These Jews faced persecution courageously because of the hope they had in God. We are called to practice the Christian faith always, whether the time is favourable or not. We are called to witness to Jesus Christ anytime and everywhere, whether in joy or in pain. There is no room for seasonal Christians, part time, and indifferent Christians. In Christendom, from time immemorial the blood of martyrs has remained the seed of the Christian faith.
In the second reading St. Paul prays that we may have the endurance of Christ. In writing to the Thessalonians, he prays that “God who equips with comfort and hope to strengthen us in everything that is good” (2:15-16). Paul wrote this to a people, who due to sufferings, persecutions, and hardship expected the immediate return of Christ. In their despair he wrote to encourage them to endure while hoping in the fulfilment of Christ’s promise.
Paul today prays for the strength that will sustain us in the suffering and hard times we are passing through either as individuals or as a family, because he says, hope does not disappoint.
In the gospel Jesus answers a question about the resurrection. The Sadducees who did not believe in the resurrection of the dead and even in angels and spirits wanted to ridicule the preaching of Jesus about life after death by asking and giving Him a concrete situation about who the husband would be in heaven of a woman married to seven different men in her earthly life. Also, they wanted to justify their belief that life ends here on earth.
Through His discussion with them, Christ made the point that life after the resurrection was totally different from earthly life, the dead neither marry nor are given in marriage” (Lk. 20:34-35) and as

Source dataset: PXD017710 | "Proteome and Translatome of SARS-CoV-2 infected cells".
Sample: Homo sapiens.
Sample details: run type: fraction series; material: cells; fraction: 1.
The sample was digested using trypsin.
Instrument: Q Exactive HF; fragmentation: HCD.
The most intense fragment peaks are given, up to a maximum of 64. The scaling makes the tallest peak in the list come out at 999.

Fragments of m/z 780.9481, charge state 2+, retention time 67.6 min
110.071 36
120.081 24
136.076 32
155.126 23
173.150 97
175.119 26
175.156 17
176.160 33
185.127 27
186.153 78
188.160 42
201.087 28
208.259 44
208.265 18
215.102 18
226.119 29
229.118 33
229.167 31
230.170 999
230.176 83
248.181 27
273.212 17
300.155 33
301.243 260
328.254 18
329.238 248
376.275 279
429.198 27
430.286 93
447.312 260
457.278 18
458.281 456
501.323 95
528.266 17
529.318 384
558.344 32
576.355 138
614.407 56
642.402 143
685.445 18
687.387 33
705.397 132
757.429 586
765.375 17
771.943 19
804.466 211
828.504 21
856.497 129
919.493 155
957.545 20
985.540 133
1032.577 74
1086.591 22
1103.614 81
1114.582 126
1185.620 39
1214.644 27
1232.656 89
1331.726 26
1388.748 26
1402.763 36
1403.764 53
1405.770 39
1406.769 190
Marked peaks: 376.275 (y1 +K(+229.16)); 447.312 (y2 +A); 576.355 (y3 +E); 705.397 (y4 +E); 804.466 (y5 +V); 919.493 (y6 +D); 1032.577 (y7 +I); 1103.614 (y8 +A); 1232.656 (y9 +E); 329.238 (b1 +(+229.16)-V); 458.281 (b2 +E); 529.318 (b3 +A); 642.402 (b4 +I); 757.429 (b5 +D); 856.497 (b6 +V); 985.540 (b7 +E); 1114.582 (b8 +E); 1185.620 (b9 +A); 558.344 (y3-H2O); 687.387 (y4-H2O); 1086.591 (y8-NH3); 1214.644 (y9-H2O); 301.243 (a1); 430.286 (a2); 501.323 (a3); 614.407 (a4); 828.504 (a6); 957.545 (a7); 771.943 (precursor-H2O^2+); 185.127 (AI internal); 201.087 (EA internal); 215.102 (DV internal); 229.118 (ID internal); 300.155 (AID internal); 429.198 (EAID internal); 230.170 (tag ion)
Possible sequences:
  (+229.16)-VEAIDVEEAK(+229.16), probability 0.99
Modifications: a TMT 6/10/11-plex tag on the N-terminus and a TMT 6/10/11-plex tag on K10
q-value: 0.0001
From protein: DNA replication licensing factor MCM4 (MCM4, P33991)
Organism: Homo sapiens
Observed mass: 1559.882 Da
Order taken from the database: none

St. Paul reassures us, “If our hope in Christ is only for this life, then we deserve more pity than anyone else (1 Cor. 15:19).
If there is no hope for resurrection, there is no need for us to do good towards our neighbour, to love and to serve them. If there is no hope for the resurrection, there is no need for us to sacrifice and offer our lives for the sake of other people. If there is no resurrection, there is no need for us to pray, to go to Mass on Sundays, to work for peace and justice, to join in all religious activities of our church, to receive sacraments and many more; abhorring what is evil; holding fast to what is good, loving one another with brotherly affection, and outdoing one another in showing honour (cf. Rom 12:9-10).
We become like the Sadducees, ‘children of this world’ who say ‘there is no resurrection’ when we become fixated on human achievements, economic productivity and other accomplishments. We become like the Sadducees when we allow earthly projects to define our lives, wanting to live a life of fame, and material lavishness. But we become ‘children of the resurrection’, sons and daughters of God when we live faith-filled lives, courageously giving ourselves at the service of others.
Let us ask for the grace to approach Jesus, to listen and to receive His Living Word so that we can have life and have it to the full (cf. Jn. 10:10), as children of the resurrection.
May God bless the Parish priest, Rev Fr. Stephen Omoniyi SDB, his close collaborators, the 112 candidates for confirmation, and indeed all the parishioners of St. John Vianney Parish, Kubwa, and keep you all united in His peace and remain children of the resurrection. Amen.